In the three decades since, much has changed. Mick took over as CEO in 2013. And today the company, based in San Diego, California, employs more than 7,500 people and operates in more than 120 countries. While still very focused on treating those suffering from sleep apnea, ResMed has expanded to helping those with COPD and now also offers software solutions to support out of hospital care providers enabling better care and improved quality of life.

But, Mick notes, one fundamental thing has remained the same: ResMed’s mission is focused on helping people breathe, sleep, and live better.

"When I interview someone for a job here, they have the law, engineering, or finance degrees they need,” he says. “What I want to know is if they love this mission. I can tell if somebody really feels this is the best thing they could be doing with their lives.”

For ResMed, the question has become how to reach and effectively treat the nearly one billion people around the world with sleep apnea and the 380 million-plus who have lung disease, the CEO says. Part of the answer has been improving CPAP technology.

“We have gone from a glue-on mask and a motor strong enough to power a swimming pool to our AirMini, which is the world’s smallest CPAP and about the size of a water bottle,” says Farrell. “People always ask for smaller, quieter, and more comfortable. They want a silent CPAP, with invisible masks. We can’t quite get there, but we can get close.”

To keep those improvements ongoing, he says that ResMed devotes a seven to eight percent of its annual revenues to a research and development team of researchers – including mechanical and electrical engineers, as well as PhDs in anthropometrics, who are experts in the dimensions of the face and its bone structure to provide guidance around how to make CPAPs more comfortable and effective.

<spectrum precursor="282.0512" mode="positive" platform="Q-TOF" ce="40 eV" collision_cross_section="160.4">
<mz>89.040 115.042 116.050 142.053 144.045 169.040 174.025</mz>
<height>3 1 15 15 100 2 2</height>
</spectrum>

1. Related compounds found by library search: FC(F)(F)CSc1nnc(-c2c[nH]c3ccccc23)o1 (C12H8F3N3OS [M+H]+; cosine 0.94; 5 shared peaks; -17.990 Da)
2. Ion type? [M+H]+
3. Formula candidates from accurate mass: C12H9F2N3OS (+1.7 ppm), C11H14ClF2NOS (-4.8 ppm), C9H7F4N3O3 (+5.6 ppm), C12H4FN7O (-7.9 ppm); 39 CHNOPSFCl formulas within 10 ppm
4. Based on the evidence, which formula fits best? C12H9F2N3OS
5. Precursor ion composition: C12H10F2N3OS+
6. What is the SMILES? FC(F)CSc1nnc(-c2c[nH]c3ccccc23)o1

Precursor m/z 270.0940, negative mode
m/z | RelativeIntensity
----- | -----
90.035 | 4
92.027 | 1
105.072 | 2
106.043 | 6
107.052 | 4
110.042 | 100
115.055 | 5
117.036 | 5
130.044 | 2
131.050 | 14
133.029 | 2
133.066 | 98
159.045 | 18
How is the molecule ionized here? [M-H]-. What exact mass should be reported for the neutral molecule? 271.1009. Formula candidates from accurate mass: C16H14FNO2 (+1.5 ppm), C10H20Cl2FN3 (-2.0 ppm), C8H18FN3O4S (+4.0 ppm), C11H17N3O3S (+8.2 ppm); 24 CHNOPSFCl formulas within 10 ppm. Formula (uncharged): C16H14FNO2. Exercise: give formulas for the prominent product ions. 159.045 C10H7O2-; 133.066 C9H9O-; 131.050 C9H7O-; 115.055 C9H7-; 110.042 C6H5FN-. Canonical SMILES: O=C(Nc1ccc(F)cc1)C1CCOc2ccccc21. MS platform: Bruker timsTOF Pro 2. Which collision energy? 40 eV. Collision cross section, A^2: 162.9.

Farrell says part of that innovation involves integrating digital into its devices. Beginning in 2014, 100 percent of ResMed devices were sold equipped with communications chips that allowed them to be cloud-connected. Today, he says, the company has over 10 million 100% cloud-connectable sleep apnea and respiratory devices, which together have generated over 4.5 billion nights of data.

The goal of all of that data is to help improve patients’ treatment adherence – whether or not people are following doctor’s orders to use their CPAP. Especially with sleep apnea, this is a stubborn challenge. Farrell points to a report from The New England Journal of Medicine that showed even among heart-attack survivors who didn’t have to pay for medicine, the average adherence rate for post-heart attack medication (a pill) was just 50 percent.